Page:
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Articles: Student Conduct

The bus driver overheard a middle school student say as he was walking off the bus at the end of the day, "I am going to get several of you tomorrow on the bus and blow you away for making fun of me."

In October 2009, Mark Schumacker, a seventh-grade mathematics teacher at Ankeney Middle School of the Beavercreek City School District, a suburban district east of Dayton, Ohio, earned the EUREKA Educator of the Year Award from the Better Business Bureau of Ohio's Center for Character Ethics for his efforts to blend character education with instruction. Schumacker is the first recipient of this statewide honor that recognizes positive actions with regard to constructive character development.

On March 15, the National School Boards Association (NSBA) and three other education organizations each filed amicus curiae briefs with a Supreme Court case that discusses the right of a public school to deny recognition to a student organization that does not comply with the school's open membership policies. An amicus curiae brief, or "friend of the court" brief, is a document volunteered by an outside party that contains additional information on an aspect of the case to assist in its ruling.

A new study conducted by Oregon State University and funded by the National Institute of Drug Abuse supports the philosophy that social and emotional learning improves student achievement and social behavior. "The Impact of Positive Action on Academic Outcomes," published in the January 2010 issue of the Journal of Research on Educational Effectiveness, focuses on a program called Positive Action, a course founded on the belief that positive thoughts induce positive behavior. The results showed an improvement in standardized test scores and a decrease in suspensions and absent students.

Undue punitive policies are driving students down a path toward prison, according to a study from the Advancement Project, an organization founded by veteran civil rights lawyers dedicated to racial justice. "Test, Punish, and Push Out," released January 20 as part of the group's Ending the Schoolhouse to Jailhouse Track project, details the impact that high-stakes testing and zero tolerance policies have on graduation rates and students that enter the criminal justice system.

A first of its kind, the Preventing Harmful Restraint and Seclusion in Schools Act has been introduced to set national standards for the practices of controlling disruptive and potentially dangerous students. The bill, introduced in the House of Representatives by Labor Committee Chairman George Miller (D-Calif.) and Rep. Cathy McMorris Rodgers (R-Wash.), and in the Senate by Sen. Chris Dodd (D-Conn.) in early December 2009, was in response to two studies revealing hundreds of cases across the nation of the misuse of restraint and seclusion.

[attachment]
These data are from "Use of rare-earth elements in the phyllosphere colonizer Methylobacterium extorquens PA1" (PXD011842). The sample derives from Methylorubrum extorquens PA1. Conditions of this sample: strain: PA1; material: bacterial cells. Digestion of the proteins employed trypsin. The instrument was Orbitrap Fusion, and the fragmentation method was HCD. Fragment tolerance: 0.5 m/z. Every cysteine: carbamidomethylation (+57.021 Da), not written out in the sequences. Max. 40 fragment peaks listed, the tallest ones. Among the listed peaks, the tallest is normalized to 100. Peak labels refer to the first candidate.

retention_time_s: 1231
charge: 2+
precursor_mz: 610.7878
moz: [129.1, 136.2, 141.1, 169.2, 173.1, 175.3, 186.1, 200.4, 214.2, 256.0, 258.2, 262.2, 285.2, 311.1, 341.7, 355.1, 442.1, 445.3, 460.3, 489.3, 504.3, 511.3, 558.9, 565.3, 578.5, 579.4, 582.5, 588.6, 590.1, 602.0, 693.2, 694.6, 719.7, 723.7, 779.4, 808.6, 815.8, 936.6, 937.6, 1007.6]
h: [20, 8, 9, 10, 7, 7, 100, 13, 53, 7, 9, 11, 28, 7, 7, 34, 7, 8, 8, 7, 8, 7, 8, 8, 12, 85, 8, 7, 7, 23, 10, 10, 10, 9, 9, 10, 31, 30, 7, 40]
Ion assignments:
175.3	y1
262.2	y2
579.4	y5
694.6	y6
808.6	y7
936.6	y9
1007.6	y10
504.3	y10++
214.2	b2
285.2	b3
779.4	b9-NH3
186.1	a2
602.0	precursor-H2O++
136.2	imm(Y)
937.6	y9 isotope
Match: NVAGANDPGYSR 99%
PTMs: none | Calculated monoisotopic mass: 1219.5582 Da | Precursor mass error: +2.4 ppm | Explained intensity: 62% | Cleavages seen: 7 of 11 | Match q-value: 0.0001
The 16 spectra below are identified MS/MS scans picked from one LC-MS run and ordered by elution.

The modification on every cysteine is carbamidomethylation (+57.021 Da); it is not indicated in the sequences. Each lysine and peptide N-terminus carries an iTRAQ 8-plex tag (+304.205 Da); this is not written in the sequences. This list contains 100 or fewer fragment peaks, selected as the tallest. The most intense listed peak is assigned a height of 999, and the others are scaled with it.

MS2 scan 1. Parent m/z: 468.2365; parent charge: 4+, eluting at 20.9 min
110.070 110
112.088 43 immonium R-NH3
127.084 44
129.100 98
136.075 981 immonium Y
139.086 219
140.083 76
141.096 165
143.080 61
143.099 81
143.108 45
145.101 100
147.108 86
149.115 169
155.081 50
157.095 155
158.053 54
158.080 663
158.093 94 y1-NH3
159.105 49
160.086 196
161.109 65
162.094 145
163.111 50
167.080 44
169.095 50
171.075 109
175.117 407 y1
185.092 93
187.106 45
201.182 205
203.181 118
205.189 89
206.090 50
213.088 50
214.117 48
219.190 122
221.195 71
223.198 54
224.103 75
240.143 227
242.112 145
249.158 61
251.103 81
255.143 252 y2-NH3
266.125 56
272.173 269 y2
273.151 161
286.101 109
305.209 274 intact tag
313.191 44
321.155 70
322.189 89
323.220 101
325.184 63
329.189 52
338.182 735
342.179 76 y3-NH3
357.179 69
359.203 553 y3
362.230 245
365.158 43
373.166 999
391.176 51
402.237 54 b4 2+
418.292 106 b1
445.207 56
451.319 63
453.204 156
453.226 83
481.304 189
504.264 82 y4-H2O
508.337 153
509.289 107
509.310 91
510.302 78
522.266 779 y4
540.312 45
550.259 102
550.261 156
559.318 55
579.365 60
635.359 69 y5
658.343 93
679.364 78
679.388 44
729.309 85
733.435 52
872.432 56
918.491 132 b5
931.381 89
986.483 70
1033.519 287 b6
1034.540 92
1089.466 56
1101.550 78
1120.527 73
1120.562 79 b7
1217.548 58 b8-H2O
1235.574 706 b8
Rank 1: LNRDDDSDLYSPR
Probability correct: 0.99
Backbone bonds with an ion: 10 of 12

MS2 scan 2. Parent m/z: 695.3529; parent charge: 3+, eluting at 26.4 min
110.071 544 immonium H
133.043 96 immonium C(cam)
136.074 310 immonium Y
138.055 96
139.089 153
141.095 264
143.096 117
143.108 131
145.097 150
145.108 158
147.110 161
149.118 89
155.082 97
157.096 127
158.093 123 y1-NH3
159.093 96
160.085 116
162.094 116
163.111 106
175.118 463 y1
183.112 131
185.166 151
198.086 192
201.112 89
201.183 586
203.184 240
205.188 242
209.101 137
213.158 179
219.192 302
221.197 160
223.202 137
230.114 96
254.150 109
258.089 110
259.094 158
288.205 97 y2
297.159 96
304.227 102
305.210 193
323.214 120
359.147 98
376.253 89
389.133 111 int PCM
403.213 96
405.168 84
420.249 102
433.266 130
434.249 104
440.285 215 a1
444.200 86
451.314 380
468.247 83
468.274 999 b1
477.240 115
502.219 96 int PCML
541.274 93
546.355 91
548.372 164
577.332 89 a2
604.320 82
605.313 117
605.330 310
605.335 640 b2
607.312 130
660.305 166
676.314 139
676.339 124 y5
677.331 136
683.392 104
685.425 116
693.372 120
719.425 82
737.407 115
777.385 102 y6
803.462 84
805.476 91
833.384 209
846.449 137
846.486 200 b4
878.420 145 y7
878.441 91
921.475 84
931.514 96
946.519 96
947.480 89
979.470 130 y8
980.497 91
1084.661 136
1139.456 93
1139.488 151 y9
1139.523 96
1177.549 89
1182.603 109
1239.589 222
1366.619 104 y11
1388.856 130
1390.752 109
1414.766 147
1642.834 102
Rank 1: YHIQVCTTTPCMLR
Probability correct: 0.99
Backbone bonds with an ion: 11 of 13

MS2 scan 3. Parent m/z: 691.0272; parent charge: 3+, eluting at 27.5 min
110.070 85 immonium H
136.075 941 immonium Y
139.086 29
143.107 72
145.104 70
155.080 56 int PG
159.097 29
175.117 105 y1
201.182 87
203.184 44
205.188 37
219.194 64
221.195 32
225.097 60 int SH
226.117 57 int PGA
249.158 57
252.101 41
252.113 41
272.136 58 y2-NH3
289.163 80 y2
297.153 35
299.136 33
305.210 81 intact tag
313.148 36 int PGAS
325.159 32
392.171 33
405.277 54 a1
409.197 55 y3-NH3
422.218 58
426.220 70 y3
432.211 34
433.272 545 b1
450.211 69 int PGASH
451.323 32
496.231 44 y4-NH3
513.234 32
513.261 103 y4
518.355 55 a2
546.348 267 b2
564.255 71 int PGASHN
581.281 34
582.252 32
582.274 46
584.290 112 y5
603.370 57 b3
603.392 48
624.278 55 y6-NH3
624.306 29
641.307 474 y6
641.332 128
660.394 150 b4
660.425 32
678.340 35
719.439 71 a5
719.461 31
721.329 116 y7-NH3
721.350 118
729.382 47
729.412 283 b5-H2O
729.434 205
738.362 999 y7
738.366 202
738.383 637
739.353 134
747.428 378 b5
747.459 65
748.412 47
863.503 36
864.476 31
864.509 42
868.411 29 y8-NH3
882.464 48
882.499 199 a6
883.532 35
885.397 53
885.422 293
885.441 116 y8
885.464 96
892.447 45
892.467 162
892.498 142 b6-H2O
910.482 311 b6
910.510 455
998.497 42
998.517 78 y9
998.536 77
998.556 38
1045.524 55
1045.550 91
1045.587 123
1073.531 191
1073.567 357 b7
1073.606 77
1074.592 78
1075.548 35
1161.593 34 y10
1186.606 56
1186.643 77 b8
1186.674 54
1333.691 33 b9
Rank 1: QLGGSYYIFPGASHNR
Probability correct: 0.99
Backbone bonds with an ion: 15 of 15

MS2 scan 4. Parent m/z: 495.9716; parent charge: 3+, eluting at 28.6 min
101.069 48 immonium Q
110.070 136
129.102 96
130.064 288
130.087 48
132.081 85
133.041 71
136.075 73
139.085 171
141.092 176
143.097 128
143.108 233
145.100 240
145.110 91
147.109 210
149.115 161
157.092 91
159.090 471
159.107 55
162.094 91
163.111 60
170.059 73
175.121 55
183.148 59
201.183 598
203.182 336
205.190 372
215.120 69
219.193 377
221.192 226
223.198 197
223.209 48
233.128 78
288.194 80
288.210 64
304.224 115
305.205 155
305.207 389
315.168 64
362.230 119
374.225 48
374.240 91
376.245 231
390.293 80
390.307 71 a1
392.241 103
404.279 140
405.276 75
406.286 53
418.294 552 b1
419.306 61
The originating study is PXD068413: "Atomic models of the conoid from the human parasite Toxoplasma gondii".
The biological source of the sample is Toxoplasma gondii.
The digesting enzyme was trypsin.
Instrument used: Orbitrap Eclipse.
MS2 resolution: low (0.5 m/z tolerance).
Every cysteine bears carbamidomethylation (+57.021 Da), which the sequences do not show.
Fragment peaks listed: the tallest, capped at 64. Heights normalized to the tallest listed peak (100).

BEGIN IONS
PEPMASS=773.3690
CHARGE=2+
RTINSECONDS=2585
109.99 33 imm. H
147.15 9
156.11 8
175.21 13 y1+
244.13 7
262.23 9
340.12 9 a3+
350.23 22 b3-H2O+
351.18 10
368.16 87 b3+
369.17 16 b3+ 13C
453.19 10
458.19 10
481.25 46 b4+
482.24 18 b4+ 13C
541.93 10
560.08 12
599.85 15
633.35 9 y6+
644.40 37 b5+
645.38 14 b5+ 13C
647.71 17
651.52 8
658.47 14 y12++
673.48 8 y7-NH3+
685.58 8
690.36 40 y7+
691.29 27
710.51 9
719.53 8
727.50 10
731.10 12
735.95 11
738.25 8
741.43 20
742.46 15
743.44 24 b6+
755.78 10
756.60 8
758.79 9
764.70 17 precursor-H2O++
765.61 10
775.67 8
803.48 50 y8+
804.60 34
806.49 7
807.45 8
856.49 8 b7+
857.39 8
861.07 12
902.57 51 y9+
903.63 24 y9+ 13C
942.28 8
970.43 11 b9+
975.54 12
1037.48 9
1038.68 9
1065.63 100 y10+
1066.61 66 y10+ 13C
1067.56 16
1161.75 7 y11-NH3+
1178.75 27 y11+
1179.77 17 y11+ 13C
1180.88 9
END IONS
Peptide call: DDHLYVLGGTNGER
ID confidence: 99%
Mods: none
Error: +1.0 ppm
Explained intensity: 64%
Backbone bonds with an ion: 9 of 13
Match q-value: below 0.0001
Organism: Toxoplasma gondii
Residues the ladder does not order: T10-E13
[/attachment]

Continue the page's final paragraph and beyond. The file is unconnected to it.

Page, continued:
On July 8, 2008 I testified at a congressional hearing on school safety and bullying prevention. There I met Sirdeaner L. Walker, the mother of eleven-year-old Carl Walker-Hoover, who had recently died by suicide. Walker described in her testimony the bullying that Carl received at school and that he was repeatedly called gay. She described herself as an involved parent who tried to do everything right, and stated that she had informed school administrators about the bullying her son was subjected to at school.

 

When school administrators hear that the 10th anniversary of the Columbine High School attack will arrive on April 20, 2009, most shake their heads in disbelief. They are amazed that 10 years have passed since this watershed event, which changed the landscape of K12 school safety.

 

School Security Plans Skirt Law

All of Georgia's 184 public school districts may have a security plan, but not all districts can say their plan has the approval of the state, according to a recent Associated Press review of state data.

 

At one middle school a student has threatened to kill a classmate. An assistant principal hurriedly checks the situation and concludes that he knows the student who has made the threat and that there is nothing to worry about.

 

In Doninger v. Niehoff, the U.S. Court of Appeals for the Second Circuit ruled in May that a Connecticut school district that disciplined a student for vulgar and derogatory remarks made off-campus did not violate her free speech rights.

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